- the view that all natural processes are explicable in terms of Newtonian mechanics.
- the view that all biological processes may be described in physicochemical terms.
Words nearby mechanism
Origin of mechanism
OTHER WORDS FROM mechanismmech·a·nis·mic, adjectivean·ti·mech·an·ism, noun
Examples from the Web for mechanism
Franck has not, as they say, spelled out a mechanism by which this could happen.The Right Wing Screams for the Wambulance Over Gay Marriage Ruling|Walter Olson|October 13, 2014|DAILY BEAST
The “tapping” mechanism is similar, like tapping someone on the shoulder via the Internet.Bigger, Bolder, and Better Than Ever: Steve Jobs Would Be Proud of Today's Apple|Kyle Chayka|September 9, 2014|DAILY BEAST
I mean, I recognize the mechanism; I know what it is as opposed to everything else.
It is also used as a mechanism of revenge after a couple parts ways.So You Want to be a Porn Star? Inside the Sex Tape Phenomenon|Aurora Snow|July 19, 2014|DAILY BEAST
Madison is at odds with Alexander Hamilton and puts in place the mechanism for an opposition political party.Dick and Lynne Cheney Play the Founding Fathers for Laughs|Eleanor Clift|May 13, 2014|DAILY BEAST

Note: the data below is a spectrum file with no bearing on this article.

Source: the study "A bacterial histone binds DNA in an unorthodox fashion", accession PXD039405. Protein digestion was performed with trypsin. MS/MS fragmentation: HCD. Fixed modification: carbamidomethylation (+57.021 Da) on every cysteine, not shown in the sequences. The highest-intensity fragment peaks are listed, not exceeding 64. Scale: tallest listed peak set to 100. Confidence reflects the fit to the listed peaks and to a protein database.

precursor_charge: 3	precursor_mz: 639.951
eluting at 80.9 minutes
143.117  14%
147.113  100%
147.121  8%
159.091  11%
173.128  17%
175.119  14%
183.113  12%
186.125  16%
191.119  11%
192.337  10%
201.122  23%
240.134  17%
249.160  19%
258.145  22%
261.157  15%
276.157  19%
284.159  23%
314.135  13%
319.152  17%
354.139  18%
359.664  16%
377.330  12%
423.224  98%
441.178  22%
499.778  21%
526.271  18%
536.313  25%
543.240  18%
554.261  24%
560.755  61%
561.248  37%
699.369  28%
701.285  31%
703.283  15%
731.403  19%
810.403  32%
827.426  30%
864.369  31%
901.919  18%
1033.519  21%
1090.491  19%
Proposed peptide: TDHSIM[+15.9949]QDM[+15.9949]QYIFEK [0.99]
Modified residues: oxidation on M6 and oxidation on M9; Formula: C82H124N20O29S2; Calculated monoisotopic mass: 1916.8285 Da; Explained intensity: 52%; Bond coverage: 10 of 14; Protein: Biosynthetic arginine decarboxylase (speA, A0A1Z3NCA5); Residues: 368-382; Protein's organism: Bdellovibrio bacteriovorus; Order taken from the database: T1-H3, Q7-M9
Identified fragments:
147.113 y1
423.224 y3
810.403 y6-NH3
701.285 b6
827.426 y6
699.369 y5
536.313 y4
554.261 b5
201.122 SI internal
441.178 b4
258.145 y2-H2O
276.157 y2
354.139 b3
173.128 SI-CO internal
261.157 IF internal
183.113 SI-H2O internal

The more the geometry in mechanism is emphasized, the less can mechanism admit that anything is ever created, even pure form.Creative Evolution|Henri Bergson
From neither can we obtain much impression of the mechanism of his invention.Aspects and Impressions|Edmund Gosse
He mars the fairest work by showing me its skeleton, and reveals the mechanism of things while hiding the beautiful results.The Works of Honor de Balzac|Honor de Balzac
Grafted on a Grecian stock, every shoot bore Grecian fruit: and what was borrowed from mechanism was reproduced in beauty 184.Athens: Its Rise and Fall, Complete|Edward Bulwer-Lytton
That part of the mechanism which represents the equator and the zodiac is calculated to make one revolution in 25,000 years.Terrestrial and Celestial Globes Vol II|Edward Luther Stevenson
British Dictionary definitions for mechanism
- the doctrine that human action can be explained in purely physical terms, whether mechanical or biological
- the explanation of phenomena in causal rather than teleological or essentialist terms
- the view that the task of science is to seek such explanations
- strict determinismCompare dynamism, vitalism
- the ways in which psychological forces interact and operate
- a structure having an influence on the behaviour of a person, such as a defence mechanism